In accordance with another embodiment of the invention, a process is provided for enriching and recovering monocytes from a bone marrow sample comprising reacting the sample with an antibody composition containing antibodies capable of binding to the antigens glycophorin A, CD2, CD3, CD56, and CD24 or CD19, and optionally CD66b and/or CD66e, under conditions so that cell conjugates are formed between the antibodies and the cells in the sample having the antigens glycophorin A, CD2, CD3, CD56, and CD24 or CD19 and optionally CD66b and/or CD66e on their surfaces; removing the cell conjugates; and recovering a cell preparation which is enriched in monocytes.

In accordance with another embodiment of the invention, a process is provided for enriching and recovering B-cells from a blood sample comprising reacting the sample with an antibody composition containing antibodies capable of binding to the antigens glycophorin A, CD2, CD3, CD56, CD16 and CD14, and optionally CD66b under conditions so that cell conjugates are formed between the antibodies and the cells in the sample having the antigens glycophorin A, CD2, CD3, CD56, CD16 and CD14 and optionally CD66b on their surfaces; removing the cell conjugates; and recovering a cell preparation which is enriched in B-cells.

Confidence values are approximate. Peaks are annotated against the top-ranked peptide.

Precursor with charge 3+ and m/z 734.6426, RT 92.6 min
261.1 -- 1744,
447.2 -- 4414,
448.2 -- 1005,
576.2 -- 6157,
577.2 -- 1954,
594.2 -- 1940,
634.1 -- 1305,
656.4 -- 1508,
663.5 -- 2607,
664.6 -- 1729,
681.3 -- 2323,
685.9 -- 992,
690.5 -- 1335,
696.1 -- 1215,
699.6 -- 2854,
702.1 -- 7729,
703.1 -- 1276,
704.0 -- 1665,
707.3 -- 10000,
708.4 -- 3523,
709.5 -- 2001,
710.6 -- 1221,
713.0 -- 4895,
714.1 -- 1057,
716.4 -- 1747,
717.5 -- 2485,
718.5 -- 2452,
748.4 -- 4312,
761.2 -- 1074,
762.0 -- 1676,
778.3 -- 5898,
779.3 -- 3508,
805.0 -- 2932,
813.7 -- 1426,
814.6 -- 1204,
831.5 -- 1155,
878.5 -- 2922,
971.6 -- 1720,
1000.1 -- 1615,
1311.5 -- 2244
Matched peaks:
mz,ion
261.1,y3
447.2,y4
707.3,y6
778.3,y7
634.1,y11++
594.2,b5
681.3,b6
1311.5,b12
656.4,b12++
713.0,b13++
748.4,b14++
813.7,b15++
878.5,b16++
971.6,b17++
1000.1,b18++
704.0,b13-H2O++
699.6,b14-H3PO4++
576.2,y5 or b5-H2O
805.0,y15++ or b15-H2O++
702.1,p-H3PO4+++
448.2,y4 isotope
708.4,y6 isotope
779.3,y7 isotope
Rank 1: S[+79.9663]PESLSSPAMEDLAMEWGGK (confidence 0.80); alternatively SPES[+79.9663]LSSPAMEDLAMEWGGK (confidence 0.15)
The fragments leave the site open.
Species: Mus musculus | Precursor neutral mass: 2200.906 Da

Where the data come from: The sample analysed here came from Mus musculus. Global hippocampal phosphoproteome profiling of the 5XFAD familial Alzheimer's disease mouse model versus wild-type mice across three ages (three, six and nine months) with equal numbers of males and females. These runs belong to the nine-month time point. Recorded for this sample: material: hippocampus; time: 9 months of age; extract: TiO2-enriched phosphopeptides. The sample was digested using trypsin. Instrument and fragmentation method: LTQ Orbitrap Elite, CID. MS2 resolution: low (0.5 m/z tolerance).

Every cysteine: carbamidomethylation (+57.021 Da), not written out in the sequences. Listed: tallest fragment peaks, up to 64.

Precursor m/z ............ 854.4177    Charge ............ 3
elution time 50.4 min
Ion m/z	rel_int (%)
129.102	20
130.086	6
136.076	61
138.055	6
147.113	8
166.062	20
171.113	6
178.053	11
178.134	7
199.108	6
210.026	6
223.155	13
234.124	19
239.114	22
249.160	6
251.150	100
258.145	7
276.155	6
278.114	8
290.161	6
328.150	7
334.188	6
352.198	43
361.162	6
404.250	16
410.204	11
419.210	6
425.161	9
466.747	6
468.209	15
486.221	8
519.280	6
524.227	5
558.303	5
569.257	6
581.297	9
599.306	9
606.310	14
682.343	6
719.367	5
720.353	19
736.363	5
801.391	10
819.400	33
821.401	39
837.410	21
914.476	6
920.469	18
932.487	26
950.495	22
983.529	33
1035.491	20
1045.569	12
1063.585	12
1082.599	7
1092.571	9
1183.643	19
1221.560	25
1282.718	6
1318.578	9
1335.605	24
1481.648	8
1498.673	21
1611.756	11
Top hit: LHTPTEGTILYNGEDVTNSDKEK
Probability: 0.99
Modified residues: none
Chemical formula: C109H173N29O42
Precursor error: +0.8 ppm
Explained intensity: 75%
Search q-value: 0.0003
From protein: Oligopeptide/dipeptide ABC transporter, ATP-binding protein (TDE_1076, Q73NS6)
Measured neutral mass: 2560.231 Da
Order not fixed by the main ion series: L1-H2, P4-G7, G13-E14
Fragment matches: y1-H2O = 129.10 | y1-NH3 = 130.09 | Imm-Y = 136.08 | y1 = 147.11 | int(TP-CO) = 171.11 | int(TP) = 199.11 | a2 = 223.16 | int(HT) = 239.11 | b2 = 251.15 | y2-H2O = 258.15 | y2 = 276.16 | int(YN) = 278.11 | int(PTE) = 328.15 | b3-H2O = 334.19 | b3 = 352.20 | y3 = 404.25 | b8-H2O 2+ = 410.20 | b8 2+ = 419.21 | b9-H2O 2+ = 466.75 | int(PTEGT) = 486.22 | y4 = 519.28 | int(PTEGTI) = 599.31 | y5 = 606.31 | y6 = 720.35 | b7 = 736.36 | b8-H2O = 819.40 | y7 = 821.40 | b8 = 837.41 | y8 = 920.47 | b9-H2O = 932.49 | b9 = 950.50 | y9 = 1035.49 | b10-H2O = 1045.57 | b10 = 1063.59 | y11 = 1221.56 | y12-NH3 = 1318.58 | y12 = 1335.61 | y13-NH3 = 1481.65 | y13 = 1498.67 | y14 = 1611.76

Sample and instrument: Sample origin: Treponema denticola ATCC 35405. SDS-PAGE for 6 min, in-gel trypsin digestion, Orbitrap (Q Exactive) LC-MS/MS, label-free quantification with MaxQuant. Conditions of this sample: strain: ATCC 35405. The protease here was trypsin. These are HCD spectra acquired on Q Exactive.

In accordance with another embodiment of the invention, a process is provided for enriching and recovering B-cells from a bone marrow sample comprising reacting the sample with an antibody composition containing antibodies capable of binding to the antigens glycophorin A, CD2, CD3, CD56, CD16 and CD14, and optionally CD66b and/or CD66e under conditions so that cell conjugates are formed between the antibodies and the cells in the sample having the antigens glycophorin A, CD2, CD3, CD56, CD16 and CD14 and optionally CD66b and/or CD66e on their surfaces; removing the cell conjugates; and recovering a cell preparation which is enriched in B-cells.

In accordance with another embodiment of the invention, a process is provided for enriching and recovering T-cells from a blood sample comprising reacting the sample with an antibody composition containing antibodies capable of binding to the antigens glycophorin A, CD16, CD14, CD19, CD56, and optionally CD66b under conditions so that cell conjugates are formed between the antibodies and the cells in the sample having the antigens glycophorin A, CD16, CD14, CD19, CD56, and optionally CD66b on their surfaces; removing the cell conjugates; and recovering a cell preparation which is enriched in T-cells.